Hello Cadence, Look online and see if there is a G.R.O.W.L. class in your city. If there is, I highly suggest attending one with him. A G.R.O.W.L. class is a class for aggressive or reactive dogs who all wear muzzles during the class and work on socialization and obedience together. This is a faster way to work through reactivity issues often times. Also, check out the video linked below. I suggest hiring a trainer to help you implement the training. https://www.youtube.com/watch?v=OTiKVc4ZZWo Look for someone who has access to a training facility with several friendly dogs on property where the trainer can get Rolo around a lot of other dogs and work on his response in a quicker amount of time than you could in your neighborhood. Teach him a command like "Watch Me" that means look at me. Work on heavily rewarding him for obeying that command with praise. When you start to approach another dog, give him that command and praise him for focusing on you. Also praise him for normally looking at you when another dog is present even if you have not told him to. Reward calmly praise him for looking at the dog and staying calm, looking at the dog and then back at you, and generally being calm. You want to make the presence of another dog pleasant for him and also encourage focus on you instead of that dog. Go to places with a lot of space, like the park, where you can control how far he is from other dogs and train where he is close enough to notice the other dogs but far enough away to still look at you for direction and stay a bit calm with your help. All of this will go much faster if you attend a G.R.O.W.L. class or hire a trainer who has access to other dogs to help you. Best of luck training, Caitlin Crittenden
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Inside the house, he doesn't leave my side, but outside, he doesn't not come, stay or stop. Obviously, given his speed, this is a concern. He is my 3rd Whippet and the only one I cannot get to come to me upon command. Very stubborn and actually smart, too.
Hello Suzette, I recommend using the Reel In method and practicing around gradually harder and harder distractions as pup improves. This will take a lot of repetition. I also recommend practicing the Premack principle from the second come article I have linked below. Reel In method: https://wagwalking.com/training/train-a-whippet-to-recall PreMack Principle section: https://www.petful.com/behaviors/train-dog-to-come-when-called/ Best of luck training, Caitlin Crittenden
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We don’t have a fenced yard and occasionally she gets out and all she wants is to run, fast and not come back until she’s ready. She listens well at any other time but not off leash. We’d love to train her to stay on our property off leash and to come back when she gets out.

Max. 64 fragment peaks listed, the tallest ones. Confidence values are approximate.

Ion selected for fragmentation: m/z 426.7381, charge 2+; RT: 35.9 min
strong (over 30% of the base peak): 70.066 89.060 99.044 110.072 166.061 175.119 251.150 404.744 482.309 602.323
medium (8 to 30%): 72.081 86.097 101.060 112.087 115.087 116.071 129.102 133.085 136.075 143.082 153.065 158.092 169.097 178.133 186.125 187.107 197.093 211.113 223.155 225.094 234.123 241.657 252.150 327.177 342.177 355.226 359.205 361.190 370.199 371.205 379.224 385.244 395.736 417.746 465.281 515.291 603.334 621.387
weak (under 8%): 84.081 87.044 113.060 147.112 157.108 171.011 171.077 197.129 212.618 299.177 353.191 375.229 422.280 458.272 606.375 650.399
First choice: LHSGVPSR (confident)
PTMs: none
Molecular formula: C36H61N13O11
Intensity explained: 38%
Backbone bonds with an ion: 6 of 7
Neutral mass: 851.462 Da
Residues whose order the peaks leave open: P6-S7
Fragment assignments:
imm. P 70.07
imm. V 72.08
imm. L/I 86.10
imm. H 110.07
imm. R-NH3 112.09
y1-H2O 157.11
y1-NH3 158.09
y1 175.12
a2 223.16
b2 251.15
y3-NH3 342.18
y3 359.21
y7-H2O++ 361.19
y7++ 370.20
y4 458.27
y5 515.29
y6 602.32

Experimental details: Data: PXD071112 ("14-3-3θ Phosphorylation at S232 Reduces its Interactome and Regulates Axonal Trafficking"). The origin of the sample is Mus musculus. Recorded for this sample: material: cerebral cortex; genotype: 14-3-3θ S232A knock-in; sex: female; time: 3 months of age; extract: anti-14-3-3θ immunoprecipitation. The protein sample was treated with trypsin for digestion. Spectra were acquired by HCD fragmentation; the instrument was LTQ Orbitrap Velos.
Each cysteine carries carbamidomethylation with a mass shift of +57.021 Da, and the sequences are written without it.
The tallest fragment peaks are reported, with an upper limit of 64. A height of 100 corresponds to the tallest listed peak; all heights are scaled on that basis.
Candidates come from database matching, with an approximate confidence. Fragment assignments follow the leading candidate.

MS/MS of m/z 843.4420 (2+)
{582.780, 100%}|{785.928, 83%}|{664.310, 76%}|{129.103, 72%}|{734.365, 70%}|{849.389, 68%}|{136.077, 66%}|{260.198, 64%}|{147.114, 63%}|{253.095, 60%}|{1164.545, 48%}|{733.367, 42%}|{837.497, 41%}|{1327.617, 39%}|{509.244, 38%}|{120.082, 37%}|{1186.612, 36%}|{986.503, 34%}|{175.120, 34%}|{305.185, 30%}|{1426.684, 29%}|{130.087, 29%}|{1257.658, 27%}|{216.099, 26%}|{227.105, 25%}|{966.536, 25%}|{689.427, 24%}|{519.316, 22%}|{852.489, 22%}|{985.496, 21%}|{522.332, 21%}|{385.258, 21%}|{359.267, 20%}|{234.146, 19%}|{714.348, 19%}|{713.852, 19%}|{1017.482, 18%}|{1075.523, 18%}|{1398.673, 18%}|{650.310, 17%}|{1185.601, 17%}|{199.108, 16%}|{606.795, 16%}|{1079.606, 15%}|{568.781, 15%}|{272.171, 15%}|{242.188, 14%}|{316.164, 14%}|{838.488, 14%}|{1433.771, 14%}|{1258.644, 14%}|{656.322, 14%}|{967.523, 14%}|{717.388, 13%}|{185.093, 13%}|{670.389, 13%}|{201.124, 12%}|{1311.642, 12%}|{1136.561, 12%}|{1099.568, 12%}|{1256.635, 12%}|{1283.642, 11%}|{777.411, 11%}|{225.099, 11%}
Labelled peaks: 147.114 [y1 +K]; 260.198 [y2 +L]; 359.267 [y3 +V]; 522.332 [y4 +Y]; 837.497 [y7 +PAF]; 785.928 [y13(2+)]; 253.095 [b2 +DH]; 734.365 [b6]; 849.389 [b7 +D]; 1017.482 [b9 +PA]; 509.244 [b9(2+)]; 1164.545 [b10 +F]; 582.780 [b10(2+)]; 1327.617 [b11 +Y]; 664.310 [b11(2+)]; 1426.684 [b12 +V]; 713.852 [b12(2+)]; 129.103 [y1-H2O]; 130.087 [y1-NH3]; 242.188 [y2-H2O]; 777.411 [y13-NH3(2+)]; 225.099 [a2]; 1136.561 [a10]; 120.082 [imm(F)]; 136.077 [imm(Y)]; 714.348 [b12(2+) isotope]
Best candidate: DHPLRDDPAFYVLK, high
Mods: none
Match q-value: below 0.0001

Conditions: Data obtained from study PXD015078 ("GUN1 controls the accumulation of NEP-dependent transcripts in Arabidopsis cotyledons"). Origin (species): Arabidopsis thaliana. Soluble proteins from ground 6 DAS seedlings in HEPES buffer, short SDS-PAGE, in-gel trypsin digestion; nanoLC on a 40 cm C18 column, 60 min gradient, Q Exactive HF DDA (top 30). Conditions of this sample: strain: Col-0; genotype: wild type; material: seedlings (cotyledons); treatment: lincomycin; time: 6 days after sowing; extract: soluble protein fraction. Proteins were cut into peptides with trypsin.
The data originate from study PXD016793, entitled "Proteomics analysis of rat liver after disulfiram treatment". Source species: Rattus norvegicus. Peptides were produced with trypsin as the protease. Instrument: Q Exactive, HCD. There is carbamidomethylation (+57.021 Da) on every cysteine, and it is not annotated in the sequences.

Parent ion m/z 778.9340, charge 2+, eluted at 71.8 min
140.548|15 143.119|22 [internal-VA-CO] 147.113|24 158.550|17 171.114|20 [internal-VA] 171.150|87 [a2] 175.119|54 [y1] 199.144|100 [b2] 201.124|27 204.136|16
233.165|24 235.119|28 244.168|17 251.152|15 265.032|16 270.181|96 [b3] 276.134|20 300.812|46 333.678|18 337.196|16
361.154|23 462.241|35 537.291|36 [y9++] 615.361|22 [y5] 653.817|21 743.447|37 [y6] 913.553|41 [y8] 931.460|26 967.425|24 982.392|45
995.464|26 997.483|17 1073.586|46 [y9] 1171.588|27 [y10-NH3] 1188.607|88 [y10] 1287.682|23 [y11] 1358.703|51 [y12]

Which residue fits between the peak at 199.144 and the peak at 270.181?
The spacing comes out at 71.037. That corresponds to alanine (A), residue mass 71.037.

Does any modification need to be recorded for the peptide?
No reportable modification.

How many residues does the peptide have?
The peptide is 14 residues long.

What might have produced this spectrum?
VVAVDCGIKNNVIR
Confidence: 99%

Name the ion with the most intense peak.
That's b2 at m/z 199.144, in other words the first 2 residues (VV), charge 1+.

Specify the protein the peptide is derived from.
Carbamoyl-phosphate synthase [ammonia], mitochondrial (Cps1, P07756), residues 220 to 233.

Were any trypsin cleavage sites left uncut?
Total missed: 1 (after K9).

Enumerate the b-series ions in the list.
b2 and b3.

Hello! I am going to give you information on how to teach recall. Recall: STAGE ONE – 'Catching' or Charging Up the 'Come' Cue Start in a distraction free environment so that your dog can focus only on you. Whenever your puppy or dog is coming to you on his own, wait until he is a couple of feet from you and then say his name and the word 'come.' When he gets to you, make a big fuss. With this exercise, your dog will learn that coming to you is a really good thing. After a while, you can lengthen the distance between you and start using the word when he is coming to you from a greater distance. Coming to you should always be rewarded, whatever the circumstance and no matter how long it took your dog to respond. Motivate your dog to come by being exciting, running away from him, waving a toy, or having delicious food for him when he gets to you. This will show him that coming back to you the best thing he can do. STAGE TWO – Solidifying the Cue Through Play Make sure you play the Back and Forth game with another person that your dog is comfortable with. Start the game in a quiet environment so it is easy for your dog to focus on you. Hold your dog back while the other person calls him excitedly. Try not to use his name or the cue word but talk excitedly to ‘gee’ him up. Do not release him until the person calls his name followed by the cue word “come.” When the cue word is given, release your dog and let him go running to the person calling. As soon as he reaches them they should praise and reward him with a game of tug or a food reward. When your dog has had his reward, have the other person hold him back as you call him and release as you say his name followed by the cue word. When he comes to you reward him with another game of tug or food reward. Repeat this game back and forth but only do a few repetitions so your dog does not get bored or too tired. Keeping it fresh means the game is always fun to play. STAGE THREE – Adding Vocal Cue With Hand Signal Inside Now your dog knows what the word “come” means you can use the cue word to call him to you while adding a hand signal to the word. Hand signals are always good to build with vocal cues so that even if your dog cannot hear you he will understand what the hand signal means. This is good if your dog is a distance away from you. Start in a quiet environment. Walk away from your dog and call his name followed by the cue word and a hand signal. Praise and reward him when he comes to you. Start increasing the distance you call him from and praise for his compliance. If he does not respond, go back to the previous distance and repeat. Only practice this cue for a few minutes so your dog does not get bored. The secret to success is to always keep it fun, exciting and fresh. When your dog recognizes the hand signal, try calling his name and using the hand signal by itself without the vocal cue. You will then be able to use a combination of vocal cue only, hand signal only and the two together. Now your dog knows what the cue word means you can start to call him from different rooms or from areas where he cannot see you. This will encourage him to respond even when you are out of sight. STAGE FOUR – Adding Vocal Cue With Hand Signal Outside Now your dog is consistently coming to you in a distraction free environment you can proof your recall cue by taking it outside. Practice the recall in your yard and then gradually build up to the point where you can use it in the park or similar environment. The ultimate test is to use the recall when your dog is engaged in a different activity. Wait for a lull in that activity and then call your dog to you. Praise his decision to comply.